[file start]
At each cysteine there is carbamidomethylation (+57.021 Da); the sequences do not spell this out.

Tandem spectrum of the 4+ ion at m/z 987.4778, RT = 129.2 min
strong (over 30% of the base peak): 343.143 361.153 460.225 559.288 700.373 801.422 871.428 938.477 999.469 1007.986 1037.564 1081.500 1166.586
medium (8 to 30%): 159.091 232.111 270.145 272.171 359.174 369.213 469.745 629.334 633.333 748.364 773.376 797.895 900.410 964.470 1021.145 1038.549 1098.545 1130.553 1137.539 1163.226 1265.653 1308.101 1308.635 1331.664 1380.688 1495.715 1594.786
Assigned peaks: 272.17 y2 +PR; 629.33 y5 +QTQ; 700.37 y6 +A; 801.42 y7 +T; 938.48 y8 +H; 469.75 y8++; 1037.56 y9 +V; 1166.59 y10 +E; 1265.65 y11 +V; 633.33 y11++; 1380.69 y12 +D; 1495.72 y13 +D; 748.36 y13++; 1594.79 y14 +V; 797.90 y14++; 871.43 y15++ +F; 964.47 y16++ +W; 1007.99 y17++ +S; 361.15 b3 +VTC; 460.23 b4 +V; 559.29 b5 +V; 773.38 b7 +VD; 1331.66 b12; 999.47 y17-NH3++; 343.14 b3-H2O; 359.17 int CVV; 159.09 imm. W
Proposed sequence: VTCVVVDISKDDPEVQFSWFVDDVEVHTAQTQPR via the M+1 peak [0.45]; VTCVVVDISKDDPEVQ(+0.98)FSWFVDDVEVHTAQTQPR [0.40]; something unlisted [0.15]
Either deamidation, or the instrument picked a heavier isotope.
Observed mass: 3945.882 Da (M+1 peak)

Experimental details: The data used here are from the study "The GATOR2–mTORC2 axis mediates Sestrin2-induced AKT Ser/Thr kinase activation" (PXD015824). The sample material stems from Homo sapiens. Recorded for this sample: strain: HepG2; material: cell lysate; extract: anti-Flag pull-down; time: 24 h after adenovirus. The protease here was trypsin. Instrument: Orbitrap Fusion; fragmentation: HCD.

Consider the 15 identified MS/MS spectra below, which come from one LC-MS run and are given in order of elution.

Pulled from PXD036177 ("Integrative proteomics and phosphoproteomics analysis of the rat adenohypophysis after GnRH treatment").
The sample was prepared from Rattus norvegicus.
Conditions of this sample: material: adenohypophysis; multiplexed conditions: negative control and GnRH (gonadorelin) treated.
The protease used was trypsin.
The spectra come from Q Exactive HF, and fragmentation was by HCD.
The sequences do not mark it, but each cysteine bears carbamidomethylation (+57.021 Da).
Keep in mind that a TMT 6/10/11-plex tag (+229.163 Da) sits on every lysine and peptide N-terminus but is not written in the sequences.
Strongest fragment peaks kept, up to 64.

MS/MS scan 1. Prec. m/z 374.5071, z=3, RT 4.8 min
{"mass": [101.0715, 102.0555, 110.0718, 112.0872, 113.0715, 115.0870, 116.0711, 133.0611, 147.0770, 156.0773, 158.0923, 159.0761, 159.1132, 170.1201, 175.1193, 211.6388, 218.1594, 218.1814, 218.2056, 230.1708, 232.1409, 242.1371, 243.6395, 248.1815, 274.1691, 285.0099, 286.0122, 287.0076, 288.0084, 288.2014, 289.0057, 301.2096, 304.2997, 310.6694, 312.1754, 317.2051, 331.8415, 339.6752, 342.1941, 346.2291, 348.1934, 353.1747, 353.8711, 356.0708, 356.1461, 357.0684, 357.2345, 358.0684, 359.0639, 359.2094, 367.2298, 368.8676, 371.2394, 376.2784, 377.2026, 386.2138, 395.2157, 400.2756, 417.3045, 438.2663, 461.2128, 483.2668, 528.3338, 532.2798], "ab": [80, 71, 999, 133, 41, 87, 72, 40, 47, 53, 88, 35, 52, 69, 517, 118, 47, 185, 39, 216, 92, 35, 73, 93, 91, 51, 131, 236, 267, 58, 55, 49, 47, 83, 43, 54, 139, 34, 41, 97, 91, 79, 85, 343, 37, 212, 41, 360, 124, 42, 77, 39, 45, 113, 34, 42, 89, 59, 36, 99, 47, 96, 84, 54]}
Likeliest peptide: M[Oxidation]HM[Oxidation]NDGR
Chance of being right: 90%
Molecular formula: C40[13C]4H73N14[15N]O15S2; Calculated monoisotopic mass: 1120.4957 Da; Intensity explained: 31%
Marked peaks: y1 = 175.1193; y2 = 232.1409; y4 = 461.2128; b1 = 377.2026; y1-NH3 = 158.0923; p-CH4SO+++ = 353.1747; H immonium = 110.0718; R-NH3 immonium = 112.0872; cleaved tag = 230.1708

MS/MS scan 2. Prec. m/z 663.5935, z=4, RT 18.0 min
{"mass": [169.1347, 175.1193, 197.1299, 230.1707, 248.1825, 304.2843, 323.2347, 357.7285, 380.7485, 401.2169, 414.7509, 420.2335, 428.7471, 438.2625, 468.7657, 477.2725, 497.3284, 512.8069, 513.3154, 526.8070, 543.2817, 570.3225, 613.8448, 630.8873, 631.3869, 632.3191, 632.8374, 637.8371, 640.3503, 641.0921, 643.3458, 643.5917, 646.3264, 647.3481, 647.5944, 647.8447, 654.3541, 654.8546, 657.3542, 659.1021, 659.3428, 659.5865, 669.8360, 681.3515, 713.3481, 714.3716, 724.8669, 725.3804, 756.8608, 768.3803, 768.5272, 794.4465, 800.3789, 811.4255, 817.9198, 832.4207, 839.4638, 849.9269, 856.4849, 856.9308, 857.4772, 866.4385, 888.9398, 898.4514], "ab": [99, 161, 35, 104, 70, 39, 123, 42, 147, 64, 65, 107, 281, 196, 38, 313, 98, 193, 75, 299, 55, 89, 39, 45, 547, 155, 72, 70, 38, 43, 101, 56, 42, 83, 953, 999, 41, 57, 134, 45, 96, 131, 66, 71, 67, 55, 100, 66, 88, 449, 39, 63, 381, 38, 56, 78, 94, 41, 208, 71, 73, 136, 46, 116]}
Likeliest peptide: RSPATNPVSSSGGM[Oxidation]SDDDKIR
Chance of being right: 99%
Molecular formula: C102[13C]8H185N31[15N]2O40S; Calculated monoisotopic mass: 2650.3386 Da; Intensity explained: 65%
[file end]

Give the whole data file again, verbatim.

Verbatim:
At each cysteine there is carbamidomethylation (+57.021 Da); the sequences do not spell this out.

Tandem spectrum of the 4+ ion at m/z 987.4778, RT = 129.2 min
strong (over 30% of the base peak): 343.143 361.153 460.225 559.288 700.373 801.422 871.428 938.477 999.469 1007.986 1037.564 1081.500 1166.586
medium (8 to 30%): 159.091 232.111 270.145 272.171 359.174 369.213 469.745 629.334 633.333 748.364 773.376 797.895 900.410 964.470 1021.145 1038.549 1098.545 1130.553 1137.539 1163.226 1265.653 1308.101 1308.635 1331.664 1380.688 1495.715 1594.786
Assigned peaks: 272.17 y2 +PR; 629.33 y5 +QTQ; 700.37 y6 +A; 801.42 y7 +T; 938.48 y8 +H; 469.75 y8++; 1037.56 y9 +V; 1166.59 y10 +E; 1265.65 y11 +V; 633.33 y11++; 1380.69 y12 +D; 1495.72 y13 +D; 748.36 y13++; 1594.79 y14 +V; 797.90 y14++; 871.43 y15++ +F; 964.47 y16++ +W; 1007.99 y17++ +S; 361.15 b3 +VTC; 460.23 b4 +V; 559.29 b5 +V; 773.38 b7 +VD; 1331.66 b12; 999.47 y17-NH3++; 343.14 b3-H2O; 359.17 int CVV; 159.09 imm. W
Proposed sequence: VTCVVVDISKDDPEVQFSWFVDDVEVHTAQTQPR via the M+1 peak [0.45]; VTCVVVDISKDDPEVQ(+0.98)FSWFVDDVEVHTAQTQPR [0.40]; something unlisted [0.15]
Either deamidation, or the instrument picked a heavier isotope.
Observed mass: 3945.882 Da (M+1 peak)

Experimental details: The data used here are from the study "The GATOR2–mTORC2 axis mediates Sestrin2-induced AKT Ser/Thr kinase activation" (PXD015824). The sample material stems from Homo sapiens. Recorded for this sample: strain: HepG2; material: cell lysate; extract: anti-Flag pull-down; time: 24 h after adenovirus. The protease here was trypsin. Instrument: Orbitrap Fusion; fragmentation: HCD.

Consider the 15 identified MS/MS spectra below, which come from one LC-MS run and are given in order of elution.

Pulled from PXD036177 ("Integrative proteomics and phosphoproteomics analysis of the rat adenohypophysis after GnRH treatment").
The sample was prepared from Rattus norvegicus.
Conditions of this sample: material: adenohypophysis; multiplexed conditions: negative control and GnRH (gonadorelin) treated.
The protease used was trypsin.
The spectra come from Q Exactive HF, and fragmentation was by HCD.
The sequences do not mark it, but each cysteine bears carbamidomethylation (+57.021 Da).
Keep in mind that a TMT 6/10/11-plex tag (+229.163 Da) sits on every lysine and peptide N-terminus but is not written in the sequences.
Strongest fragment peaks kept, up to 64.

MS/MS scan 1. Prec. m/z 374.5071, z=3, RT 4.8 min
{"mass": [101.0715, 102.0555, 110.0718, 112.0872, 113.0715, 115.0870, 116.0711, 133.0611, 147.0770, 156.0773, 158.0923, 159.0761, 159.1132, 170.1201, 175.1193, 211.6388, 218.1594, 218.1814, 218.2056, 230.1708, 232.1409, 242.1371, 243.6395, 248.1815, 274.1691, 285.0099, 286.0122, 287.0076, 288.0084, 288.2014, 289.0057, 301.2096, 304.2997, 310.6694, 312.1754, 317.2051, 331.8415, 339.6752, 342.1941, 346.2291, 348.1934, 353.1747, 353.8711, 356.0708, 356.1461, 357.0684, 357.2345, 358.0684, 359.0639, 359.2094, 367.2298, 368.8676, 371.2394, 376.2784, 377.2026, 386.2138, 395.2157, 400.2756, 417.3045, 438.2663, 461.2128, 483.2668, 528.3338, 532.2798], "ab": [80, 71, 999, 133, 41, 87, 72, 40, 47, 53, 88, 35, 52, 69, 517, 118, 47, 185, 39, 216, 92, 35, 73, 93, 91, 51, 131, 236, 267, 58, 55, 49, 47, 83, 43, 54, 139, 34, 41, 97, 91, 79, 85, 343, 37, 212, 41, 360, 124, 42, 77, 39, 45, 113, 34, 42, 89, 59, 36, 99, 47, 96, 84, 54]}
Likeliest peptide: M[Oxidation]HM[Oxidation]NDGR
Chance of being right: 90%
Molecular formula: C40[13C]4H73N14[15N]O15S2; Calculated monoisotopic mass: 1120.4957 Da; Intensity explained: 31%
Marked peaks: y1 = 175.1193; y2 = 232.1409; y4 = 461.2128; b1 = 377.2026; y1-NH3 = 158.0923; p-CH4SO+++ = 353.1747; H immonium = 110.0718; R-NH3 immonium = 112.0872; cleaved tag = 230.1708

MS/MS scan 2. Prec. m/z 663.5935, z=4, RT 18.0 min
{"mass": [169.1347, 175.1193, 197.1299, 230.1707, 248.1825, 304.2843, 323.2347, 357.7285, 380.7485, 401.2169, 414.7509, 420.2335, 428.7471, 438.2625, 468.7657, 477.2725, 497.3284, 512.8069, 513.3154, 526.8070, 543.2817, 570.3225, 613.8448, 630.8873, 631.3869, 632.3191, 632.8374, 637.8371, 640.3503, 641.0921, 643.3458, 643.5917, 646.3264, 647.3481, 647.5944, 647.8447, 654.3541, 654.8546, 657.3542, 659.1021, 659.3428, 659.5865, 669.8360, 681.3515, 713.3481, 714.3716, 724.8669, 725.3804, 756.8608, 768.3803, 768.5272, 794.4465, 800.3789, 811.4255, 817.9198, 832.4207, 839.4638, 849.9269, 856.4849, 856.9308, 857.4772, 866.4385, 888.9398, 898.4514], "ab": [99, 161, 35, 104, 70, 39, 123, 42, 147, 64, 65, 107, 281, 196, 38, 313, 98, 193, 75, 299, 55, 89, 39, 45, 547, 155, 72, 70, 38, 43, 101, 56, 42, 83, 953, 999, 41, 57, 134, 45, 96, 131, 66, 71, 67, 55, 100, 66, 88, 449, 39, 63, 381, 38, 56, 78, 94, 41, 208, 71, 73, 136, 46, 116]}
Likeliest peptide: RSPATNPVSSSGGM[Oxidation]SDDDKIR
Chance of being right: 99%
Molecular formula: C102[13C]8H185N31[15N]2O40S; Calculated monoisotopic mass: 2650.3386 Da; Intensity explained: 65%